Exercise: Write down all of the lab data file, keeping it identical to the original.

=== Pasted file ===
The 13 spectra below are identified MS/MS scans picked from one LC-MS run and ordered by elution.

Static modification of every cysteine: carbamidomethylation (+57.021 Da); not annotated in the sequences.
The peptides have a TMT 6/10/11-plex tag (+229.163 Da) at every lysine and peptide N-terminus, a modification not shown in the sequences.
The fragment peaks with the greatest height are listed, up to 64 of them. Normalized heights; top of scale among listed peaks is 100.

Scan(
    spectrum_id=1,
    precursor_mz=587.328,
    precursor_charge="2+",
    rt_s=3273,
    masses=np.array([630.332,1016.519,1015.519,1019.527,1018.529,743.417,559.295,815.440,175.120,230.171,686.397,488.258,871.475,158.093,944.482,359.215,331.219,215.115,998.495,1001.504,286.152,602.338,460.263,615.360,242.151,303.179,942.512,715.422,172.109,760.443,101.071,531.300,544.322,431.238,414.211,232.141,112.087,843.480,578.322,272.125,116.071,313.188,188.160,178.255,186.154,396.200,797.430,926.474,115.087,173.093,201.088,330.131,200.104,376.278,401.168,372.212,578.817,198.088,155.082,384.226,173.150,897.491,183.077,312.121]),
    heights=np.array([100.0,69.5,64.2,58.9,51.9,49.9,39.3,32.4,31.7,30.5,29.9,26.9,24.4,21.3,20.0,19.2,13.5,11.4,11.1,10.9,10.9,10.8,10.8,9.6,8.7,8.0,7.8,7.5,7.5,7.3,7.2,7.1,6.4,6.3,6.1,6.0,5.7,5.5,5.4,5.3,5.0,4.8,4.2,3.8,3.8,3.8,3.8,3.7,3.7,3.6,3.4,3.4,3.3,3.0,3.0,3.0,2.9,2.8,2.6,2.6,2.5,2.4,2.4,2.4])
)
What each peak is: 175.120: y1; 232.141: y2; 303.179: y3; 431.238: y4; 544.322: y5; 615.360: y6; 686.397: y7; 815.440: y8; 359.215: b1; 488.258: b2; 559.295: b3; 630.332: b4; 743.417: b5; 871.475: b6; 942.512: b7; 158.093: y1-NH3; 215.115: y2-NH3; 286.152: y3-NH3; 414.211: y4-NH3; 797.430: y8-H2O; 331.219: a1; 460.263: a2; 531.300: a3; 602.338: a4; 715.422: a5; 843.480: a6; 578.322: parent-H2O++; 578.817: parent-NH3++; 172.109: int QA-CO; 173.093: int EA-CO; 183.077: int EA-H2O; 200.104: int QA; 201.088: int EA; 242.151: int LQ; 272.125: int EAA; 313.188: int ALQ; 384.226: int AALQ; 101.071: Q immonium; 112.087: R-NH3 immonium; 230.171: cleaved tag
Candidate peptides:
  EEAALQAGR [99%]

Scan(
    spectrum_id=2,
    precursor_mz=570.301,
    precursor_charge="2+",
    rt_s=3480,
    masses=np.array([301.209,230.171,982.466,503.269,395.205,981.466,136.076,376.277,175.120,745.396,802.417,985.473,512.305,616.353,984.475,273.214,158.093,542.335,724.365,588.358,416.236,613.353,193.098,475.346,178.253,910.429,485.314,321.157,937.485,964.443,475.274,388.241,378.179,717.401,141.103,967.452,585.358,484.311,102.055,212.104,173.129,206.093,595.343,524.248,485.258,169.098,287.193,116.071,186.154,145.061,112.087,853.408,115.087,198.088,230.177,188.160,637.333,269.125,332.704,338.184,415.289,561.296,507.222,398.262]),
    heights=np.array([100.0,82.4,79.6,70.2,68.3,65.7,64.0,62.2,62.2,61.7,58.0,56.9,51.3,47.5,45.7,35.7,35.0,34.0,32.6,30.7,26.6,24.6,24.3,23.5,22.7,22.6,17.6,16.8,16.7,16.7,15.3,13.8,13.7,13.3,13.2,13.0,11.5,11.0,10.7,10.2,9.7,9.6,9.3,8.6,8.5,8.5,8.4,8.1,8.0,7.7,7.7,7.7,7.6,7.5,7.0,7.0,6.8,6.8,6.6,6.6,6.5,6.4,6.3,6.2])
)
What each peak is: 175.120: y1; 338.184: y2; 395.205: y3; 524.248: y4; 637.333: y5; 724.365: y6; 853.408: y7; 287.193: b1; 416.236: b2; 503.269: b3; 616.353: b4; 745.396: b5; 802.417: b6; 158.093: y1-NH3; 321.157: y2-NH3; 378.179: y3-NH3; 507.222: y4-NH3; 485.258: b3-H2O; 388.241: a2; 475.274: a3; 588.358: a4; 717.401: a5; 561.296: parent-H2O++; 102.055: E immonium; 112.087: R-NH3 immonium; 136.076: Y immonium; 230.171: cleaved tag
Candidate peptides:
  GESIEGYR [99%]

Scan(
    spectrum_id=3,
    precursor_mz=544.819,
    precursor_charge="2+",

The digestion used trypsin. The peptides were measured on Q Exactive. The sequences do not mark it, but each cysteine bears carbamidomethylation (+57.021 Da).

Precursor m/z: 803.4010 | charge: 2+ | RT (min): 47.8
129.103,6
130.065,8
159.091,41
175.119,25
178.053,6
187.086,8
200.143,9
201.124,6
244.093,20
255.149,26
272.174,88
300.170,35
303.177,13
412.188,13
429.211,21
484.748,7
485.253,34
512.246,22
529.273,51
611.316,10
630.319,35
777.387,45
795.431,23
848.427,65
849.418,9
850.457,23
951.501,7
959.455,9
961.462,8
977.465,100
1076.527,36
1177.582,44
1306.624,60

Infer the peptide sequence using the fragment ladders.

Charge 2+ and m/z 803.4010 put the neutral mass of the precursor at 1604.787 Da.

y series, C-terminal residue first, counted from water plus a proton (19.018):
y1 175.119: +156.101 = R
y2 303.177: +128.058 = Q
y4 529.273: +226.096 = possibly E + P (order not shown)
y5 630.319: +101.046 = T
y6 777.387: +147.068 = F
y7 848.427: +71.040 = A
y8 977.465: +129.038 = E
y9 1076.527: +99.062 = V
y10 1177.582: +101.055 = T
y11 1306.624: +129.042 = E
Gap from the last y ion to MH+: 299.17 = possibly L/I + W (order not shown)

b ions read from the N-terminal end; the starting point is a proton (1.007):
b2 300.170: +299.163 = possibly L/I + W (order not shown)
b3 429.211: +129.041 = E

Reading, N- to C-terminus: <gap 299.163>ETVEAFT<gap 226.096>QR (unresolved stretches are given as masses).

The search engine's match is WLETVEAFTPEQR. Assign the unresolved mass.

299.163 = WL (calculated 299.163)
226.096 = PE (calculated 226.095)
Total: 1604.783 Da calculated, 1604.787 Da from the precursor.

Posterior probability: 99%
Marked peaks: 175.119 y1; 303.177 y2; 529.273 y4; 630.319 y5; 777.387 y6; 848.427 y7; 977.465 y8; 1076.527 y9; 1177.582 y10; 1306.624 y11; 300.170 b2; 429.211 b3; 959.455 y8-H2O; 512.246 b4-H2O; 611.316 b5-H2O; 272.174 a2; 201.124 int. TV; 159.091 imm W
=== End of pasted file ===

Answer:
The 13 spectra below are identified MS/MS scans picked from one LC-MS run and ordered by elution.

Static modification of every cysteine: carbamidomethylation (+57.021 Da); not annotated in the sequences.
The peptides have a TMT 6/10/11-plex tag (+229.163 Da) at every lysine and peptide N-terminus, a modification not shown in the sequences.
The fragment peaks with the greatest height are listed, up to 64 of them. Normalized heights; top of scale among listed peaks is 100.

Scan(
    spectrum_id=1,
    precursor_mz=587.328,
    precursor_charge="2+",
    rt_s=3273,
    masses=np.array([630.332,1016.519,1015.519,1019.527,1018.529,743.417,559.295,815.440,175.120,230.171,686.397,488.258,871.475,158.093,944.482,359.215,331.219,215.115,998.495,1001.504,286.152,602.338,460.263,615.360,242.151,303.179,942.512,715.422,172.109,760.443,101.071,531.300,544.322,431.238,414.211,232.141,112.087,843.480,578.322,272.125,116.071,313.188,188.160,178.255,186.154,396.200,797.430,926.474,115.087,173.093,201.088,330.131,200.104,376.278,401.168,372.212,578.817,198.088,155.082,384.226,173.150,897.491,183.077,312.121]),
    heights=np.array([100.0,69.5,64.2,58.9,51.9,49.9,39.3,32.4,31.7,30.5,29.9,26.9,24.4,21.3,20.0,19.2,13.5,11.4,11.1,10.9,10.9,10.8,10.8,9.6,8.7,8.0,7.8,7.5,7.5,7.3,7.2,7.1,6.4,6.3,6.1,6.0,5.7,5.5,5.4,5.3,5.0,4.8,4.2,3.8,3.8,3.8,3.8,3.7,3.7,3.6,3.4,3.4,3.3,3.0,3.0,3.0,2.9,2.8,2.6,2.6,2.5,2.4,2.4,2.4])
)
What each peak is: 175.120: y1; 232.141: y2; 303.179: y3; 431.238: y4; 544.322: y5; 615.360: y6; 686.397: y7; 815.440: y8; 359.215: b1; 488.258: b2; 559.295: b3; 630.332: b4; 743.417: b5; 871.475: b6; 942.512: b7; 158.093: y1-NH3; 215.115: y2-NH3; 286.152: y3-NH3; 414.211: y4-NH3; 797.430: y8-H2O; 331.219: a1; 460.263: a2; 531.300: a3; 602.338: a4; 715.422: a5; 843.480: a6; 578.322: parent-H2O++; 578.817: parent-NH3++; 172.109: int QA-CO; 173.093: int EA-CO; 183.077: int EA-H2O; 200.104: int QA; 201.088: int EA; 242.151: int LQ; 272.125: int EAA; 313.188: int ALQ; 384.226: int AALQ; 101.071: Q immonium; 112.087: R-NH3 immonium; 230.171: cleaved tag
Candidate peptides:
  EEAALQAGR [99%]

Scan(
    spectrum_id=2,
    precursor_mz=570.301,
    precursor_charge="2+",
    rt_s=3480,
    masses=np.array([301.209,230.171,982.466,503.269,395.205,981.466,136.076,376.277,175.120,745.396,802.417,985.473,512.305,616.353,984.475,273.214,158.093,542.335,724.365,588.358,416.236,613.353,193.098,475.346,178.253,910.429,485.314,321.157,937.485,964.443,475.274,388.241,378.179,717.401,141.103,967.452,585.358,484.311,102.055,212.104,173.129,206.093,595.343,524.248,485.258,169.098,287.193,116.071,186.154,145.061,112.087,853.408,115.087,198.088,230.177,188.160,637.333,269.125,332.704,338.184,415.289,561.296,507.222,398.262]),
    heights=np.array([100.0,82.4,79.6,70.2,68.3,65.7,64.0,62.2,62.2,61.7,58.0,56.9,51.3,47.5,45.7,35.7,35.0,34.0,32.6,30.7,26.6,24.6,24.3,23.5,22.7,22.6,17.6,16.8,16.7,16.7,15.3,13.8,13.7,13.3,13.2,13.0,11.5,11.0,10.7,10.2,9.7,9.6,9.3,8.6,8.5,8.5,8.4,8.1,8.0,7.7,7.7,7.7,7.6,7.5,7.0,7.0,6.8,6.8,6.6,6.6,6.5,6.4,6.3,6.2])
)
What each peak is: 175.120: y1; 338.184: y2; 395.205: y3; 524.248: y4; 637.333: y5; 724.365: y6; 853.408: y7; 287.193: b1; 416.236: b2; 503.269: b3; 616.353: b4; 745.396: b5; 802.417: b6; 158.093: y1-NH3; 321.157: y2-NH3; 378.179: y3-NH3; 507.222: y4-NH3; 485.258: b3-H2O; 388.241: a2; 475.274: a3; 588.358: a4; 717.401: a5; 561.296: parent-H2O++; 102.055: E immonium; 112.087: R-NH3 immonium; 136.076: Y immonium; 230.171: cleaved tag
Candidate peptides:
  GESIEGYR [99%]

Scan(
    spectrum_id=3,
    precursor_mz=544.819,
    precursor_charge="2+",

The digestion used trypsin. The peptides were measured on Q Exactive. The sequences do not mark it, but each cysteine bears carbamidomethylation (+57.021 Da).

Precursor m/z: 803.4010 | charge: 2+ | RT (min): 47.8
129.103,6
130.065,8
159.091,41
175.119,25
178.053,6
187.086,8
200.143,9
201.124,6
244.093,20
255.149,26
272.174,88
300.170,35
303.177,13
412.188,13
429.211,21
484.748,7
485.253,34
512.246,22
529.273,51
611.316,10
630.319,35
777.387,45
795.431,23
848.427,65
849.418,9
850.457,23
951.501,7
959.455,9
961.462,8
977.465,100
1076.527,36
1177.582,44
1306.624,60

Infer the peptide sequence using the fragment ladders.

Charge 2+ and m/z 803.4010 put the neutral mass of the precursor at 1604.787 Da.

y series, C-terminal residue first, counted from water plus a proton (19.018):
y1 175.119: +156.101 = R
y2 303.177: +128.058 = Q
y4 529.273: +226.096 = possibly E + P (order not shown)
y5 630.319: +101.046 = T
y6 777.387: +147.068 = F
y7 848.427: +71.040 = A
y8 977.465: +129.038 = E
y9 1076.527: +99.062 = V
y10 1177.582: +101.055 = T
y11 1306.624: +129.042 = E
Gap from the last y ion to MH+: 299.17 = possibly L/I + W (order not shown)

b ions read from the N-terminal end; the starting point is a proton (1.007):
b2 300.170: +299.163 = possibly L/I + W (order not shown)
b3 429.211: +129.041 = E

Reading, N- to C-terminus: <gap 299.163>ETVEAFT<gap 226.096>QR (unresolved stretches are given as masses).

The search engine's match is WLETVEAFTPEQR. Assign the unresolved mass.

299.163 = WL (calculated 299.163)
226.096 = PE (calculated 226.095)
Total: 1604.783 Da calculated, 1604.787 Da from the precursor.

Posterior probability: 99%
Marked peaks: 175.119 y1; 303.177 y2; 529.273 y4; 630.319 y5; 777.387 y6; 848.427 y7; 977.465 y8; 1076.527 y9; 1177.582 y10; 1306.624 y11; 300.170 b2; 429.211 b3; 959.455 y8-H2O; 512.246 b4-H2O; 611.316 b5-H2O; 272.174 a2; 201.124 int. TV; 159.091 imm W